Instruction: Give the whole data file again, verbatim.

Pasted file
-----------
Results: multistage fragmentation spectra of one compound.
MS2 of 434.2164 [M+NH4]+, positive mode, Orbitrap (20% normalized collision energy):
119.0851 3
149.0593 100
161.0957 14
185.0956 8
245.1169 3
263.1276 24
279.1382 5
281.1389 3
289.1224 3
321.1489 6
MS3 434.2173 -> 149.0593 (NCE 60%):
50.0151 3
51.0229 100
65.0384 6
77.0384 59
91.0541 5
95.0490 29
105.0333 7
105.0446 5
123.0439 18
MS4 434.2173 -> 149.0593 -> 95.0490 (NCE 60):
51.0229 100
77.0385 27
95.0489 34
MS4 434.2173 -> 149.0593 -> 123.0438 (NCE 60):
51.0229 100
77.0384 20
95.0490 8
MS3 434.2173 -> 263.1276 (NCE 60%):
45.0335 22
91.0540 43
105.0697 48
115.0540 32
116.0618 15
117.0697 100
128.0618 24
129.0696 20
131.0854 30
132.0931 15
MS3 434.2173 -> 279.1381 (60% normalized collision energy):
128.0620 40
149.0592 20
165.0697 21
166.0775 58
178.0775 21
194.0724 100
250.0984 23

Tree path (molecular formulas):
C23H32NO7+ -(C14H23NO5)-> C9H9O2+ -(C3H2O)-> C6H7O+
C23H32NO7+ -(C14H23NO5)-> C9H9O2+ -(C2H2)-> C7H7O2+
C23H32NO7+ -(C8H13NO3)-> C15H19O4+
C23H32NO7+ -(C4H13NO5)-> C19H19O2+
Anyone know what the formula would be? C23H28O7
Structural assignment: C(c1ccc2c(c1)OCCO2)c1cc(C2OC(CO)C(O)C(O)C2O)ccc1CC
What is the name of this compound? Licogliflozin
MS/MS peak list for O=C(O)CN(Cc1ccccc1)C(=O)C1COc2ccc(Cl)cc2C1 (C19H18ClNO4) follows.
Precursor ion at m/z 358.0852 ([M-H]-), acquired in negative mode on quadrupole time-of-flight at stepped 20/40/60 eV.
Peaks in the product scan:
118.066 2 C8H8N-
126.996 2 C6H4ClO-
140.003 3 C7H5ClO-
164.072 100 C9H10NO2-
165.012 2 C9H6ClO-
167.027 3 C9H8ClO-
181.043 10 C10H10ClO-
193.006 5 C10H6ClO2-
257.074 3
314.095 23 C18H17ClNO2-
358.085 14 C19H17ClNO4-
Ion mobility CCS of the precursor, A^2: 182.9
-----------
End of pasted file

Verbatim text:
Results: multistage fragmentation spectra of one compound.
MS2 of 434.2164 [M+NH4]+, positive mode, Orbitrap (20% normalized collision energy):
119.0851 3
149.0593 100
161.0957 14
185.0956 8
245.1169 3
263.1276 24
279.1382 5
281.1389 3
289.1224 3
321.1489 6
MS3 434.2173 -> 149.0593 (NCE 60%):
50.0151 3
51.0229 100
65.0384 6
77.0384 59
91.0541 5
95.0490 29
105.0333 7
105.0446 5
123.0439 18
MS4 434.2173 -> 149.0593 -> 95.0490 (NCE 60):
51.0229 100
77.0385 27
95.0489 34
MS4 434.2173 -> 149.0593 -> 123.0438 (NCE 60):
51.0229 100
77.0384 20
95.0490 8
MS3 434.2173 -> 263.1276 (NCE 60%):
45.0335 22
91.0540 43
105.0697 48
115.0540 32
116.0618 15
117.0697 100
128.0618 24
129.0696 20
131.0854 30
132.0931 15
MS3 434.2173 -> 279.1381 (60% normalized collision energy):
128.0620 40
149.0592 20
165.0697 21
166.0775 58
178.0775 21
194.0724 100
250.0984 23

Tree path (molecular formulas):
C23H32NO7+ -(C14H23NO5)-> C9H9O2+ -(C3H2O)-> C6H7O+
C23H32NO7+ -(C14H23NO5)-> C9H9O2+ -(C2H2)-> C7H7O2+
C23H32NO7+ -(C8H13NO3)-> C15H19O4+
C23H32NO7+ -(C4H13NO5)-> C19H19O2+
Anyone know what the formula would be? C23H28O7
Structural assignment: C(c1ccc2c(c1)OCCO2)c1cc(C2OC(CO)C(O)C(O)C2O)ccc1CC
What is the name of this compound? Licogliflozin
MS/MS peak list for O=C(O)CN(Cc1ccccc1)C(=O)C1COc2ccc(Cl)cc2C1 (C19H18ClNO4) follows.
Precursor ion at m/z 358.0852 ([M-H]-), acquired in negative mode on quadrupole time-of-flight at stepped 20/40/60 eV.
Peaks in the product scan:
118.066 2 C8H8N-
126.996 2 C6H4ClO-
140.003 3 C7H5ClO-
164.072 100 C9H10NO2-
165.012 2 C9H6ClO-
167.027 3 C9H8ClO-
181.043 10 C10H10ClO-
193.006 5 C10H6ClO2-
257.074 3
314.095 23 C18H17ClNO2-
358.085 14 C19H17ClNO4-
Ion mobility CCS of the precursor, A^2: 182.9